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  1. #1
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    How to call a function with a button

    Hi probably a simple question for someone who knows what they are talking about... I have a neat testimonial script that automatically plays the next one in the list after a certain delay duration. All i require is a button that calls the function as well so users can scroll through them rather than waiting.

    The script can be seen here:

    http://www.begraphics.com/sites/fands/testimonials/

    And the function used to scroll through the testimonials is this:

    Code:
    (function showNextTestimonial(){
    		
    		// Wait for 7.5 seconds and hide the currently visible testimonial:
    		$('#testimonials li:visible').delay(7500).fadeOut('slow',function(){
    			
    			// Move it to the back:
    			$(this).appendTo('#testimonials ul');
    			
    			// Show the next testimonial:
    			$('#testimonials li:first').fadeIn('slow',function(){
    				
    				// Call the function again:
    				showNextTestimonial();
    			});
    		});
    	})();
    Thanks

    Eddie

  • #2
    Senior Coder Dormilich's Avatar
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    not sure if this applies correctly to your problem, but you add a function to a button (in jQuery) like:
    Code:
    $("#button_id").on("click", doSomethingOnClick);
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  • #3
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    Thanks for your response but I'm not sure how I can incorporate that with my function. 1 thing I have tried is replace the top of the code with the click function

    Code:
     $('#myLink').click(function showNextTestimonial(){
    Then tried to call this through a standard URL

    Code:
    <a id="myLink" href="#">next</a>
    But no joy

    :-(

  • #4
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    Anyone :-)

  • #5
    Supreme Master coder! Old Pedant's Avatar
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    Quote Originally Posted by Eddie_E View Post
    Code:
     $('#myLink').click(function showNextTestimonial(){
    No, that won't work. You could do
    Code:
     $('#myLink').click(function() { showNextTestimonial() } )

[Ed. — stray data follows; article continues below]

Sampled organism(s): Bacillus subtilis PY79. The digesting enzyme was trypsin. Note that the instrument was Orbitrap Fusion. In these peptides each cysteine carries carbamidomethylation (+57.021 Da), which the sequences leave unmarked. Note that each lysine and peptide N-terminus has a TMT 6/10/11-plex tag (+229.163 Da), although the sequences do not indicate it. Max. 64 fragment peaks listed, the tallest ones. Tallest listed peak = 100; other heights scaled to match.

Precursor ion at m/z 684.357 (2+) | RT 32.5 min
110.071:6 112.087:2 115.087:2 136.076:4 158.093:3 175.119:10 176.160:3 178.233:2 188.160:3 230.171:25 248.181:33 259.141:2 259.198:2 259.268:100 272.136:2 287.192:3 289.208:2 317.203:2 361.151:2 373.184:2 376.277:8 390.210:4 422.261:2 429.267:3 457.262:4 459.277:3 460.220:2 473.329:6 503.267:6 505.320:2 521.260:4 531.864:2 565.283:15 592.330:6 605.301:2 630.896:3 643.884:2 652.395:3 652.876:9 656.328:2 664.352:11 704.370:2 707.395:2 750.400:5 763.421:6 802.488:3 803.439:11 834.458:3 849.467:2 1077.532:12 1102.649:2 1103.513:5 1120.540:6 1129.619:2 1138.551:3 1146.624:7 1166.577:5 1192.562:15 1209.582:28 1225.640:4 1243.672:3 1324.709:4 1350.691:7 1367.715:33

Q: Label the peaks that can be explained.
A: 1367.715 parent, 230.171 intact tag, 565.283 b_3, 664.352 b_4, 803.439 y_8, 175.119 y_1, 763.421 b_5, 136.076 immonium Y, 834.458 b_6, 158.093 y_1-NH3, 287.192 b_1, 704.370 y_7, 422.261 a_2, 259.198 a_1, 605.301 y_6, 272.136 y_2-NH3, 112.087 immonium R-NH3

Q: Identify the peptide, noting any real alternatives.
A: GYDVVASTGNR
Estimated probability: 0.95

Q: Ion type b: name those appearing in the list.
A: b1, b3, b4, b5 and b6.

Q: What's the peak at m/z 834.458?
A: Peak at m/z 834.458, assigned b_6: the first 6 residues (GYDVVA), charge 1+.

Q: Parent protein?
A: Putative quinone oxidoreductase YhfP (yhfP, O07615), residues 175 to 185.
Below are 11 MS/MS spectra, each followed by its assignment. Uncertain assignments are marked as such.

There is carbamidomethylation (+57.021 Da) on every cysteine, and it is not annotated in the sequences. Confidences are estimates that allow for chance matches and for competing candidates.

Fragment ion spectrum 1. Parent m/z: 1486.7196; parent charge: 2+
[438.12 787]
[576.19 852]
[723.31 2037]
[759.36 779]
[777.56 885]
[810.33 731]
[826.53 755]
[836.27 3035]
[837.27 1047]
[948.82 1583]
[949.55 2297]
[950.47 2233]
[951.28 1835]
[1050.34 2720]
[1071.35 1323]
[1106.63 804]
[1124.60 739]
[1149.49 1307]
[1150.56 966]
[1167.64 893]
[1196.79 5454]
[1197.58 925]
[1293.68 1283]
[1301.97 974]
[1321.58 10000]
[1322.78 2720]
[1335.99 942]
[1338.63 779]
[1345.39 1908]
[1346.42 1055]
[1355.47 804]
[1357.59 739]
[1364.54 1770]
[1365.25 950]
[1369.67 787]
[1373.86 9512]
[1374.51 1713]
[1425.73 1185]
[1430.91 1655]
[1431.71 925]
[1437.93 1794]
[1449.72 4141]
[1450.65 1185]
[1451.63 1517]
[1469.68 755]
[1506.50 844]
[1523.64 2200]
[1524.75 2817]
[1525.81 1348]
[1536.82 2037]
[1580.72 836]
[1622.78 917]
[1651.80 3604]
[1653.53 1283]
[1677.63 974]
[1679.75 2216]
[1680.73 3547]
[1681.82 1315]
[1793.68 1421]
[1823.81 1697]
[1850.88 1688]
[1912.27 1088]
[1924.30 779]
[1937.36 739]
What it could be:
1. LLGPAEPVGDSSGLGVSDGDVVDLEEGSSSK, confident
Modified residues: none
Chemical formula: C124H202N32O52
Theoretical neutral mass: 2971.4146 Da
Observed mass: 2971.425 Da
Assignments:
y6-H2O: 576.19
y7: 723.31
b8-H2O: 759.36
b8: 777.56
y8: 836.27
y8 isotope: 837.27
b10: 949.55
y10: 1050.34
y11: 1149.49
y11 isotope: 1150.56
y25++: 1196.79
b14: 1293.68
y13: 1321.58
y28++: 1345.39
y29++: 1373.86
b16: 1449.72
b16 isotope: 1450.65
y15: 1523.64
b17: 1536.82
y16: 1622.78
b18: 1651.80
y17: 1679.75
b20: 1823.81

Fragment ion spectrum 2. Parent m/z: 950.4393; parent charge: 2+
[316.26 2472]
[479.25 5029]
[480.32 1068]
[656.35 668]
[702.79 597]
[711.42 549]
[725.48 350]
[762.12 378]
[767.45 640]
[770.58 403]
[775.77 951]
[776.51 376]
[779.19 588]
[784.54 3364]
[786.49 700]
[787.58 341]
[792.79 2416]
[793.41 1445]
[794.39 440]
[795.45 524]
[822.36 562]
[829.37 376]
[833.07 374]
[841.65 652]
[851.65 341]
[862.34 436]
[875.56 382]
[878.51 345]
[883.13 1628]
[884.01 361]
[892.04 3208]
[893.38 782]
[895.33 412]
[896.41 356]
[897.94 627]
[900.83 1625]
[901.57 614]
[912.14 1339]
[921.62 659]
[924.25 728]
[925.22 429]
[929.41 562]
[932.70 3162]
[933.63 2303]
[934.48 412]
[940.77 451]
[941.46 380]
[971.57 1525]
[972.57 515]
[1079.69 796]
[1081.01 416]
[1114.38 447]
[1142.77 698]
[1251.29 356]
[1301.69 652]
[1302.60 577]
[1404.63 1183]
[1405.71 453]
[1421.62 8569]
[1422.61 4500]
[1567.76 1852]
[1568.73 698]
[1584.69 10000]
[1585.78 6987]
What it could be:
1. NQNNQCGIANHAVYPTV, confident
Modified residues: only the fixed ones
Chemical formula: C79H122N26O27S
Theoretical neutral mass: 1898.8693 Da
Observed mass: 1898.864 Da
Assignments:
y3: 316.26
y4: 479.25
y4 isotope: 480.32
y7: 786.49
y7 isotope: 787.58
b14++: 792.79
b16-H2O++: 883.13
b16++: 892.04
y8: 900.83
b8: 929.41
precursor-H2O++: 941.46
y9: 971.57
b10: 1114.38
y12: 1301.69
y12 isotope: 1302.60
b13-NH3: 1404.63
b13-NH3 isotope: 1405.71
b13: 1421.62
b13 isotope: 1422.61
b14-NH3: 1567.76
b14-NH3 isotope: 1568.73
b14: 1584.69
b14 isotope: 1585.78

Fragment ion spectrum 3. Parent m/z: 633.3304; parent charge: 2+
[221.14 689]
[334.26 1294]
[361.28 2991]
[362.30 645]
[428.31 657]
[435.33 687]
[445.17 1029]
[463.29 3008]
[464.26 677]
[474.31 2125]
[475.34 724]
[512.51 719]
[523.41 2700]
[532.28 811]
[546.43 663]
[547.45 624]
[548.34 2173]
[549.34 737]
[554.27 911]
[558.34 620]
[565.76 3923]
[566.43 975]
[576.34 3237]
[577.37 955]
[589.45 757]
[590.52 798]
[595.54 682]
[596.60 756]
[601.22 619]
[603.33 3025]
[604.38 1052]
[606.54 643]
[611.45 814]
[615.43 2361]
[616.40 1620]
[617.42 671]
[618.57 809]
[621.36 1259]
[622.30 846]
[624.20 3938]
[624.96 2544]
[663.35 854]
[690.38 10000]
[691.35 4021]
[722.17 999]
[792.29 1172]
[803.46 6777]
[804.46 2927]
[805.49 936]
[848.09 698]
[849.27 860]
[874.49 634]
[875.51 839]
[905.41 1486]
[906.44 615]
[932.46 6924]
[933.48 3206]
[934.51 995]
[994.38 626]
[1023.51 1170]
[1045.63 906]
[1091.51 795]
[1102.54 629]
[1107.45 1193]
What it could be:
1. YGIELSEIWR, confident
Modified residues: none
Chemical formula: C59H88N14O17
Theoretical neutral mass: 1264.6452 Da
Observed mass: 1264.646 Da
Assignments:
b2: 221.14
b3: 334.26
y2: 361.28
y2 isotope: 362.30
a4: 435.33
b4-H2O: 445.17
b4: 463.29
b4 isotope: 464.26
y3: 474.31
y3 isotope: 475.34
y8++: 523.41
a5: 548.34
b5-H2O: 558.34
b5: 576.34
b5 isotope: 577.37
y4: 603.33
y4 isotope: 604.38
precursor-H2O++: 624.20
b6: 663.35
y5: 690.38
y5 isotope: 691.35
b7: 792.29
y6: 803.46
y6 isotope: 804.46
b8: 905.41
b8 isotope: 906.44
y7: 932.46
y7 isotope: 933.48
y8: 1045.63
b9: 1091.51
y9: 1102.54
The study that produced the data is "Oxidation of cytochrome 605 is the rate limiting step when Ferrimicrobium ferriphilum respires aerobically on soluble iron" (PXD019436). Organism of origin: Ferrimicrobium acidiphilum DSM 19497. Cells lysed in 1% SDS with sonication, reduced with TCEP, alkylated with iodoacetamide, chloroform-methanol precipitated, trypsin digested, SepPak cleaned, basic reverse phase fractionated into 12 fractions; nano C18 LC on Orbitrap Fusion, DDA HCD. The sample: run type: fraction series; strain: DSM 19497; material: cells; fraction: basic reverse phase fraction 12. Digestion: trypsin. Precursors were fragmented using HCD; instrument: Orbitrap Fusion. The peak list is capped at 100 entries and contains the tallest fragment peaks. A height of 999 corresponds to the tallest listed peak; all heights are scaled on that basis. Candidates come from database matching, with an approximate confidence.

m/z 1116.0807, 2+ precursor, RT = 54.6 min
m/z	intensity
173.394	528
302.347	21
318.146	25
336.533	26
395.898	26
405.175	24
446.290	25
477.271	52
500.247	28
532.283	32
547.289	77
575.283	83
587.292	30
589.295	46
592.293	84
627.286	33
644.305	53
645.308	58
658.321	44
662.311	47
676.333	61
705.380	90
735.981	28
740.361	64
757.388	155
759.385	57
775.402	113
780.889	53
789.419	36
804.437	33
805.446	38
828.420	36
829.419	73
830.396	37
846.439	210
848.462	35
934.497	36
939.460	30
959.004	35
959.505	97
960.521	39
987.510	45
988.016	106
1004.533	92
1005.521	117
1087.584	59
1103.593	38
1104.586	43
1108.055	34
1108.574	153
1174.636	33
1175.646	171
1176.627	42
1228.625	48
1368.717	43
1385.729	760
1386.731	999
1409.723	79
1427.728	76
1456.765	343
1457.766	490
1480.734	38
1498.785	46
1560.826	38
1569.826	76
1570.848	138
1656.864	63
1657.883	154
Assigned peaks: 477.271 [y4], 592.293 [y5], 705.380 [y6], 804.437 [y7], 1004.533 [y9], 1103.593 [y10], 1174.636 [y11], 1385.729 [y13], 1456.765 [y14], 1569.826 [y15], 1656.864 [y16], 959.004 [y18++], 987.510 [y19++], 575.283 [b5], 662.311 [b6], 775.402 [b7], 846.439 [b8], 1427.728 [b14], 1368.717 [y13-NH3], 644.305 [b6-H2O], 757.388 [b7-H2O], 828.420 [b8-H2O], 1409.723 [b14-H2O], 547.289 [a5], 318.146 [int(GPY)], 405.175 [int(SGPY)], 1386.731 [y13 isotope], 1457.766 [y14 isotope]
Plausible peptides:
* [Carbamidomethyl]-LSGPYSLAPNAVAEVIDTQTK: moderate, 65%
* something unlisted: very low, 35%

But that would still cause the 7.5 second delay after the click.

    I don't use jQuery, so there's surely a better way, but you could certainly simply duplicate the code:
    Code:
        $('#myLink').click(function() {			
    			// Move it to the back:
    			$(this).appendTo('#testimonials ul');
    			// Show the next testimonial:
    			$('#testimonials li:first').fadeIn('slow',function(){
    				// Call the delay:
    				showNextTestimonial();
    			});
    		});
    	}
    But I think that may cause more problems. Because under it all, your showNextTestimonial function is using a setTimeout() to trigger the change, so if the user clicks on the link after, say, 5 seconds, it will do an immediate change, *BUT* then the scheduled change will *ALSO* take place, 2.5 second later. *WORSE*, another change will take place 7.5 seconds after the onclick. And so on. The more times the user clicks, that shorter the time is going to get between delays.

    I suspect you will need to *NOT* use the jQuery delay and need to deal with a setTimeout "manually", so that you can cancel the pending one upon the onclick.
    An optimist sees the glass as half full.
    A pessimist sees the glass as half empty.
    A realist drinks it no matter how much there is.

  • #6
    Supreme Master coder! Old Pedant's Avatar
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    Again, I don't use jQuery, but I'll take a stab at this.
    Code:
    var repeat = null; // nust be global or scoped variable
    function showNextTestimonial( )
    {
        $('#testimonials li:visible').fadeOut('slow',
            function()
            {
                clearTimeout(repeat); // kill any existing timeout!! important!
                $(this).appendTo('#testimonials ul');
                $('#testimonials li:first').fadeIn('slow',
                      function(){ repeat = setTimeout(showNextTestimonial, 7500); } 
                );
            }
        );
    }
    // allow a click to force next, including killing existing timer
    $('#myLink').click(showNextTestimonial);
    // and then start it all up:
    repeat = setTimeout( showNextTestimonial, 7500 );
    An optimist sees the glass as half full.
    A pessimist sees the glass as half empty.
    A realist drinks it no matter how much there is.

  • Users who have thanked Old Pedant for this post:

    Eddie_E (06-06-2013)

  • #7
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    This worked perfectly... thanks... :-) How hard would this be to append to include a previous button also?

    Eddie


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